Current readers of this article know that it's closing in on Christmastime, and I'd like to assure you that around Chateau Forbis the holiday decorations are being posted with care. Eggnog is being consumed, chestnuts are getting roasted and during every moment the delightful sounds of Slayer's "Reign in Blood" album fill the air. After all, nothing says Christmas like the definitive thrash metal album of all time being performed by the hardest hitting heavy metal group of the ages. And what's that? Why it's a group of holiday carolers at the door. I do believe they are singing the verse from "Necrophobic". Let's join them, shall we?
And a merry Christmas to all!
I, of course, couldn't help notice that you weren't singing along. But I'm not unaccustomed to some people's reticence in defining Slayer's "Reign in Blood" as a Christmastime classic. That's why I created this special Christmas edition of Motherfucking Masterpieces to provide an introduction to a holiday album that's sure to be a frequent spinner on the LP players in the family room of every household.
I've mentioned before that I spent my teenage years immersed in hard rock and heavy metal, but I freely confess that I was not a huge Slayer fan. Certainly, I was aware of Slayer and I had several friends who wouldn't think of performing a baby sacrifice without the group's delightful music in the background. But I admit at the risk of being called a "pussy" that I tended to like "lighter" heavy metal acts like Guns-n-Roses and AC/DC. Slayer was just too dissonant and discordant for a metal lightweight such as myself.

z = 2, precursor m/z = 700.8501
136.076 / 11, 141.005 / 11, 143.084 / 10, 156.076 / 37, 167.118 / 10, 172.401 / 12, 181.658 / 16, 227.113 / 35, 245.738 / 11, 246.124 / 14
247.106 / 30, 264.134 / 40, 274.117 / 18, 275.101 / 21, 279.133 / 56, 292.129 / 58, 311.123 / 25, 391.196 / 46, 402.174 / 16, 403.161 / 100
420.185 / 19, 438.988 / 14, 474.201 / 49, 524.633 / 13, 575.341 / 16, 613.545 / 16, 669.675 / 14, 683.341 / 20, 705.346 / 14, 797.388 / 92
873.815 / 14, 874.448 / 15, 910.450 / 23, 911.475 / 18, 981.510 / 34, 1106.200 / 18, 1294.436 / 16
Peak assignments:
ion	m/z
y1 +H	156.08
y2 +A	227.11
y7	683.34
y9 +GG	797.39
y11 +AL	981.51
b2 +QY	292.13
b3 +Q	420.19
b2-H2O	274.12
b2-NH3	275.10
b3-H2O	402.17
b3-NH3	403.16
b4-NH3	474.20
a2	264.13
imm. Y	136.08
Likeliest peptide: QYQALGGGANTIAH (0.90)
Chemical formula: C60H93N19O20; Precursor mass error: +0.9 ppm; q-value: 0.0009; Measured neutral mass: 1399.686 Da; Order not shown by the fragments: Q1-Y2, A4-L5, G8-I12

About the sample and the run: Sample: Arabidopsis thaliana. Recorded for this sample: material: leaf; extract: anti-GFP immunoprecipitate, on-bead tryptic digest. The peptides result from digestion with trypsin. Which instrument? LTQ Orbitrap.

This is not say that when I hear Slayer's breakout album, "Reign in Blood," I'm not transported back to those carefree days of being a teenager in the mid eighties - days of vodka consumption, Dungeons and Dragons and zit medication. In a certain sense, listening to that album now is like traveling in a time machine. Open the doors and you step out into an era that seems familiar and yet so strangely alien. The notion of alternative music had not yet been propelled by a Mr. K Cobain into the mainstream. And indeed, the odds of a band like Slayer, and their thrash metal contemporaries like Exodus or Death Angel, ever achieving mass appeal seemed unlikely, nay, impossible. Thus for a lot of my friends, the mere act of listening to Slayer was a way of declaring our independence from the pablum pod people who populated the prom podiums of our high school hierarchy. To live the life of a Slayer fanatic - a life that consisted primarily of head banging, binge drinking and pot smoking - was to celebrate one's freedom from the servitude of Top 40. It was way of jointly declaring your uniqueness while at the same time conjoining yourself with metalheads across the globe that looked, dressed and thought exactly as you did.
Of course, Slayer and aggressive metal and most underground '80s music did evolve to become to become the dominant style of the next decade. Rob Zombie slightly toned down the Slayer sound but kept their horror movie lyrics and became a household name. Slayer contemporaries Metallica secured their place as one of the definitive rock bands of all time. And Slayer themselves became millionaires and established a career that continues to this day. What once seemed so rebellious became part of the soundtrack for the majority of teens and twentysomethings in the '90s.